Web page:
Video

Video Native Americans Debate: Father Serra, Saint or Sinner?

Pope Francis will canonize an 18th century missionary to Spanish California during a papal visit to the United States this month.  But some Native Americans have criticized the elevation to sainthood of the missionary priest, Junipero Serra. VOA's Mike O’Sullivan has more from Los Angeles.
Video

Video Calais School Offers Another Face of Europe’s Migrant Crisis

Europe is facing mounting criticism over how it’s handling its biggest migration crisis since World War II. But not all Europeans believe building walls or passing repressive policies are the answer. A school for migrants in the French port city of Calais, is opening doors and building bonds across nationalities. VOA's Lisa Bryant reports.
Video

Video Kurdish Fighters on IS Frontline Ready for Offensive

Finger on the trigger, the Kurdish Peshmerga soldier stared across the dust at a village taken over by Islamic State extremists. The Kurdistan’s Khazir frontline, just 45 minutes from the Islamic State stronghold of Mosul. And at this point, the militants were less than two kilometers away. VOA's Sharon Behn reports.
Video

Video China Announces Troop Cuts at WWII Parade

Chinese President Xi Jinping Thursday announced plans to cut the world’s largest military force by 300,000 troops. The announcement was made during a massive military parade to commemorate victory over Japan in World War II. The event was shunned by most Western leaders and for some is raising fresh concerns about China’s military ambitions. VOA’s Bill Ide has more from Beijing.
Video

Video Russia-Japan Relations Cool as Putin Visits China for WWII Anniversary

Russian President Vladimir Putin is in Beijing for commemorations of the 70th anniversary of China's WWII victory over Japan. Putin is expected to visit Japan later this year, but tensions between Tokyo and Moscow over islands disputed since the war, and sanctions over Ukraine, could pour cold water on the plan. VOA's Daniel Schearf reports.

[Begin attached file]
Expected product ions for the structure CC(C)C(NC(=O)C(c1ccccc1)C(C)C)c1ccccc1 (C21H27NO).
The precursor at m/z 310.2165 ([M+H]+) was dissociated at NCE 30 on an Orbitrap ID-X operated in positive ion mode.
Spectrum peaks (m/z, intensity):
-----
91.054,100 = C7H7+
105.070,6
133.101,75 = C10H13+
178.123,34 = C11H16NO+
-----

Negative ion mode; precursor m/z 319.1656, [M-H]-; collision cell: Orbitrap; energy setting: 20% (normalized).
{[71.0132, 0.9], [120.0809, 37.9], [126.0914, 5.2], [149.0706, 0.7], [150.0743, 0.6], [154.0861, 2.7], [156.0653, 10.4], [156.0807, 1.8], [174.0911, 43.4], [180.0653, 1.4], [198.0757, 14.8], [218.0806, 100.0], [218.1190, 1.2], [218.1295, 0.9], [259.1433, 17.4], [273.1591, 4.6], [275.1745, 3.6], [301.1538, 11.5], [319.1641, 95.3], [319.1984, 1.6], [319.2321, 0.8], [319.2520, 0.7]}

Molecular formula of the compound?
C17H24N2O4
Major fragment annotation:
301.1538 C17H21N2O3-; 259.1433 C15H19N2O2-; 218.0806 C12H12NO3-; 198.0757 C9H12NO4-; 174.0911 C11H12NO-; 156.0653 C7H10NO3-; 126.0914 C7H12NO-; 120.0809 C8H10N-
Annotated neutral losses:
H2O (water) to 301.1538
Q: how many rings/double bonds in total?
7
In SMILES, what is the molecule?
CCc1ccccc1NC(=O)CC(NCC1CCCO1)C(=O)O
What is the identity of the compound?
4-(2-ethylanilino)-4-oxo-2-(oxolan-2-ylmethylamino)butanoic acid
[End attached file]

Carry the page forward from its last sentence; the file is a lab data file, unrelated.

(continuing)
Video

Video Yemen ‘on Brink of Disaster’ as Medical Shortages Soar

Aid agencies warn Yemen is on the brink of humanitarian disaster – with up to half a million children facing severe malnutrition, and hospitals running out of basic medicines. There are fears Yemen's civil war could escalate as the coalition led by Saudi Arabia tries to drive back Houthi rebels, who seized control of much of the country earlier this year. Henry Ridgwell reports.
Video

Video Apps Helping Kenyan Businesses Stay Ahead of Counterfeiters

Counterfeit goods in Kenya cost the government as much as $1 billion each year in lost tax revenues. The fake goods also hurt entrepreneurs who find it hard to carve out a niche in the market and retain customers. But as Lenny Ruvaga reports from Nairobi, information technology is being used to try to beat the problem.
Video

Video Nobel Prize Winner Malala Talks to VOA

Nobel Peace Prize winner Malala Yousafzai met with VOA's Deewa service in Washington Sunday to talk about women’s rights and unveil a trailer for her new documentary. VOA's Katherine Gypson has more.
Video

Video War, Drought Threaten Iraq's Marshlands

Iraq's southern wetlands are in crisis. These areas are the spawning ground for Gulf fisheries, a resting place for migrating wildfowl, and source of livelihood for fishermen and herders. Faith Lapidus has more.
Video

Video Colombians Flee Venezuela as Border Crisis Escalates

Hundreds of Colombians have fled Venezuela since last week, amid an escalating border crisis between the two countries. Last week, Venezuelan President Nicolas Maduro ordered the closure of a key border crossing after smugglers injured three Venezuelan soldiers and a civilian. The president also ordered the deportation of Colombians who are in Venezuela illegally. Zlatica Hoke reports.
Video

Video Rebuilding New Orleans' Music Scene

Ten years after Hurricane Katrina inundated New Orleans, threatening to wash away its vibrant musical heritage along with its neighborhoods, the beat goes on. As Bronwyn Benito and Faith Lapidus report, a Musicians' Village is preserving the city's unique sound.
Video

Video In Russia, Auto Industry in Tailspin

Industry insiders say country relies too heavily on imports as inflation cuts too many consumers out of the market. Daniel Schearf has more from Moscow.
Video

Video Scientist Calls Use of Fetal Tissue in Medical Research Essential

An anti-abortion group responsible for secret recordings of workers at a women's health care organization claims the workers shown are offering baby parts for sale, a charge the organization strongly denies. While the selling of fetal tissue is against the law in the United States, abortion and the use of donated fetal tissue for medical research are both legal. VOA’s Julie Taboh reports.

VOA Blogs